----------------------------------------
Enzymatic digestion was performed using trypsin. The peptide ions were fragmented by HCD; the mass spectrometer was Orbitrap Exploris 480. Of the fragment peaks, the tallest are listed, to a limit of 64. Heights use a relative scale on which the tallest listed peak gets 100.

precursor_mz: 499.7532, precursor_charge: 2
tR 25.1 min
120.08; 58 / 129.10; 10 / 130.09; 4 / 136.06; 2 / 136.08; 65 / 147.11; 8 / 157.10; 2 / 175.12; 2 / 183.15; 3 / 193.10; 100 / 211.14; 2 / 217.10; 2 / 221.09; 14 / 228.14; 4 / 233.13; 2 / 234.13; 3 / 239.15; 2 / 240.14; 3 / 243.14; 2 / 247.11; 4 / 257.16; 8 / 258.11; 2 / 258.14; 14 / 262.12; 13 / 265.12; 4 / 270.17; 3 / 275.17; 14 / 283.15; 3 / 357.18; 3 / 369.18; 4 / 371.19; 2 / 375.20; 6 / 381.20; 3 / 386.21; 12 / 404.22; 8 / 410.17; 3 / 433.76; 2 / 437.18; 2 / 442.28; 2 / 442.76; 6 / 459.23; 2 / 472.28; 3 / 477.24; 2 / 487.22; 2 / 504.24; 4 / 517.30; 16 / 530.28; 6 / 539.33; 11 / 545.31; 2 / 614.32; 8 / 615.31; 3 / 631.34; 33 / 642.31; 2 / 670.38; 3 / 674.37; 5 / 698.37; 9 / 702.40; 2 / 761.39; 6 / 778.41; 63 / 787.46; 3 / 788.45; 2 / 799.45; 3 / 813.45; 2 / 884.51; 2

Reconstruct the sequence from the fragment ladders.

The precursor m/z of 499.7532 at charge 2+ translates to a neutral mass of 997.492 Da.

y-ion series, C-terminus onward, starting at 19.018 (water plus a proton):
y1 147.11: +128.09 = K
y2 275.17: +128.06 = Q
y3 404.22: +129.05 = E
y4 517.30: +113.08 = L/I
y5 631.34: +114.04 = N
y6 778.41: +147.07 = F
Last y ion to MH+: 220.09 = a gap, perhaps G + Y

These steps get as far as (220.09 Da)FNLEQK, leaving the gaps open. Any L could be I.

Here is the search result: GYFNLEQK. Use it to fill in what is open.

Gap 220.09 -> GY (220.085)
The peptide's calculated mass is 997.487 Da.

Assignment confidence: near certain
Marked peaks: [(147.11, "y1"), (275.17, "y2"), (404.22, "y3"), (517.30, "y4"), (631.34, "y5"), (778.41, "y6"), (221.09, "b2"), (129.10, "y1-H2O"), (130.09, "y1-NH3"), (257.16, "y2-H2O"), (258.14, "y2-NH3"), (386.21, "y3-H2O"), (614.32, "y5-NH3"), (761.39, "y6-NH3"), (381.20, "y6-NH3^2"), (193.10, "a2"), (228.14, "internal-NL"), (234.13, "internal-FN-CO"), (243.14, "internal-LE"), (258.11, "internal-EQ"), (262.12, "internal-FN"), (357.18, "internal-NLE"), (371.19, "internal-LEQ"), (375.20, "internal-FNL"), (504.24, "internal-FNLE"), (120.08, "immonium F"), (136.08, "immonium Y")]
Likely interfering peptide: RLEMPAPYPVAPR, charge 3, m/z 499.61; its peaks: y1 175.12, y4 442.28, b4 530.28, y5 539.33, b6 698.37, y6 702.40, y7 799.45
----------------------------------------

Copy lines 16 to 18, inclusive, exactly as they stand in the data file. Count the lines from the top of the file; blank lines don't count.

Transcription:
Here is the search result: GYFNLEQK. Use it to fill in what is open.

Gap 220.09 -> GY (220.085)
The peptide's calculated mass is 997.487 Da.